The Supreme Court of the United States (SCOTUS) heard arguments at the end of March in a case involving a man facing deportation after pleading guilty to a felony. Because of orders issued by President Trump in recent weeks, this case has taken on particular importance because of the potential increase in deportations pursued against immigrants who are accused of crimes.
Jae Lee came to the United States from South Korea with his family in 1982. He has never returned to his home country and has lived legally in the U.S. for 35 years. When he was charged with possession with intent to distribute ecstasy, his criminal defense attorney advised that pleading guilty to the charge would have no immigration consequences. His attorney, however, was not familiar with immigration laws or policies and failed to discuss the case with an experienced immigration attorney before providing the advice to his client. As a result of his guilty plea, Lee was placed in deportation proceedings and has been fighting to stop his deportation while in custody for seven years.
In 2010 SCOTUS held that the Constitution requires that immigrant defendants in criminal cases should be properly advised of the potential immigration consequences of a guilty plea. However, an appeals court found against Lee, stating he would have been convicted anyhow at trial, so the ineffective assistance of his counsel was harmless error. Lee argues that an effective attorney would have fought to negotiate a more favorable plea bargain that did not result in deportation. We will wait and see how SCOTUS decides this case.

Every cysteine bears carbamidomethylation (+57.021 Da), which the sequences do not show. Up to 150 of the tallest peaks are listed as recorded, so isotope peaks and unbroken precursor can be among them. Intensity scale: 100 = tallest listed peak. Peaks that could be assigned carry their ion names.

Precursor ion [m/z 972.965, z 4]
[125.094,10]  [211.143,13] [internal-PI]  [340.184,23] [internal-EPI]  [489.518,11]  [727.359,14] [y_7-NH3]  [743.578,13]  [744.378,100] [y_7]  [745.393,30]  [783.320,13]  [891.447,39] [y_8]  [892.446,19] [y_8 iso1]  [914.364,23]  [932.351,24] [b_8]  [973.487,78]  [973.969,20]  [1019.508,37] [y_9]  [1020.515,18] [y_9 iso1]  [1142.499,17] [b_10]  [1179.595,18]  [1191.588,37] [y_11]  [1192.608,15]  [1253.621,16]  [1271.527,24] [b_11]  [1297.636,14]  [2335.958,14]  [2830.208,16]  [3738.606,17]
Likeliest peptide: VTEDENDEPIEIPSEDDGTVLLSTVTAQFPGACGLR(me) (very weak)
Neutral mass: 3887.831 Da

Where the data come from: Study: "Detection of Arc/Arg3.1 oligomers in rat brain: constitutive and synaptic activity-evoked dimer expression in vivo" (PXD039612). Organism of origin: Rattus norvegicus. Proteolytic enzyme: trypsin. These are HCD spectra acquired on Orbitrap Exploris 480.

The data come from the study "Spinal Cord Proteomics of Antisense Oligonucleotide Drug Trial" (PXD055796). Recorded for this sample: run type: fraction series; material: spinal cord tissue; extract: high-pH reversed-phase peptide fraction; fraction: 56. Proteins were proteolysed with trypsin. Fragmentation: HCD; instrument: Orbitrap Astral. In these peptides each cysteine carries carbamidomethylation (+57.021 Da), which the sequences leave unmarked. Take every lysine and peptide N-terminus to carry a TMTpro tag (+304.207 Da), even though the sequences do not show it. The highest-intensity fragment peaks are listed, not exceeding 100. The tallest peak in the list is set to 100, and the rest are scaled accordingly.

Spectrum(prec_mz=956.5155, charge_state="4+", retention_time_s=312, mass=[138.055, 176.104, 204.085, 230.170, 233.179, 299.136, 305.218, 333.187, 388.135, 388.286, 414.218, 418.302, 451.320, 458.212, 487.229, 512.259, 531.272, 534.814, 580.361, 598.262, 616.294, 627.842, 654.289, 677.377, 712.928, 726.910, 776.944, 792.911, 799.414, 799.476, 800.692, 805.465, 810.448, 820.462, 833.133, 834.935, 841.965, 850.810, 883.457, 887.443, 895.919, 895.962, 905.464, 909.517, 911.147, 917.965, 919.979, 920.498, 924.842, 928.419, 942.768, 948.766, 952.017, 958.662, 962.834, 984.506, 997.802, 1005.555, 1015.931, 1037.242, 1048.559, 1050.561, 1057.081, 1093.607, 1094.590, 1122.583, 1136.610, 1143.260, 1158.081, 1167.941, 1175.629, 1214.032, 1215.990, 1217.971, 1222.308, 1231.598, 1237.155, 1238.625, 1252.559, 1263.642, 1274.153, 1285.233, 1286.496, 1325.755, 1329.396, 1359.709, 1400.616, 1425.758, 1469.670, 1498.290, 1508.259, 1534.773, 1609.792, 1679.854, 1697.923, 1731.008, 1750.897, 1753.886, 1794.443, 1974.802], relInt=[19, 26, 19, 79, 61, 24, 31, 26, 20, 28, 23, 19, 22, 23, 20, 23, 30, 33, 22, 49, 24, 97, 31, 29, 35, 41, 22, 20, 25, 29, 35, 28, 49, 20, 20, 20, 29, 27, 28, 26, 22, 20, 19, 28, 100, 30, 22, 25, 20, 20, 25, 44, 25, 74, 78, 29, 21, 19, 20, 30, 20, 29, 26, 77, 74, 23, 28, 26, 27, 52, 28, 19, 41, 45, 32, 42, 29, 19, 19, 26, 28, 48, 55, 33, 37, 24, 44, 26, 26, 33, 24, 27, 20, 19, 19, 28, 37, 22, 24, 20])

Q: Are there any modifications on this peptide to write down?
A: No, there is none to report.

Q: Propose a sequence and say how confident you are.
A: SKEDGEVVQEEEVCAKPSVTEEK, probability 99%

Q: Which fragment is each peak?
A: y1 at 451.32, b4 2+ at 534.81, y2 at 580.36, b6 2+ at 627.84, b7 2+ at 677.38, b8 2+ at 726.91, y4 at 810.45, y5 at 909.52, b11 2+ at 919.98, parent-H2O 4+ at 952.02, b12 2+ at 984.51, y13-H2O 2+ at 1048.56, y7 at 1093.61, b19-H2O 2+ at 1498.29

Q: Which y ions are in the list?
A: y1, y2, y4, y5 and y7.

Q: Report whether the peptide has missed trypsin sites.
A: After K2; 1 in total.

In today’s current immigration landscape, a more favorable plea bargain may not even be a help to immigrants facing criminal charges. As part of the immigration-related executive orders issued by the new White House administration, the president ordered that the Department of Homeland Security (DHS) and Immigration and Customs Enforcement (ICE) adjust their definition of what criminal charges and convictions will make an immigrant a target for deportation.
Under the past administration, ICE was instructed to prioritize immigrants convicted of serious crimes as deportation targets. However, officials now have the latitude to substantially expand the definition and target many more individuals who are involved in the criminal process.
Now, anyone who is convicted of any type of criminal offense – even non-violent misdemeanors – will be considered a priority for deportation. Even people accused or suspected of crimes can be prioritized, even though they are considered innocent until proven guilty under the criminal justice process. Furthermore, the interpretation of “crime” may even extend to non-criminal violations.
Criminal defense attorneys representing immigrant clients may not always have a thorough understanding of the ever-changing immigration and deportation policies in the United States. It is essential for any immigrant facing any accusations to consult with a skilled Chicago immigration lawyer as soon as possible. Please call Kriezelman Burton & Associates today at 312-332-2550 for assistance.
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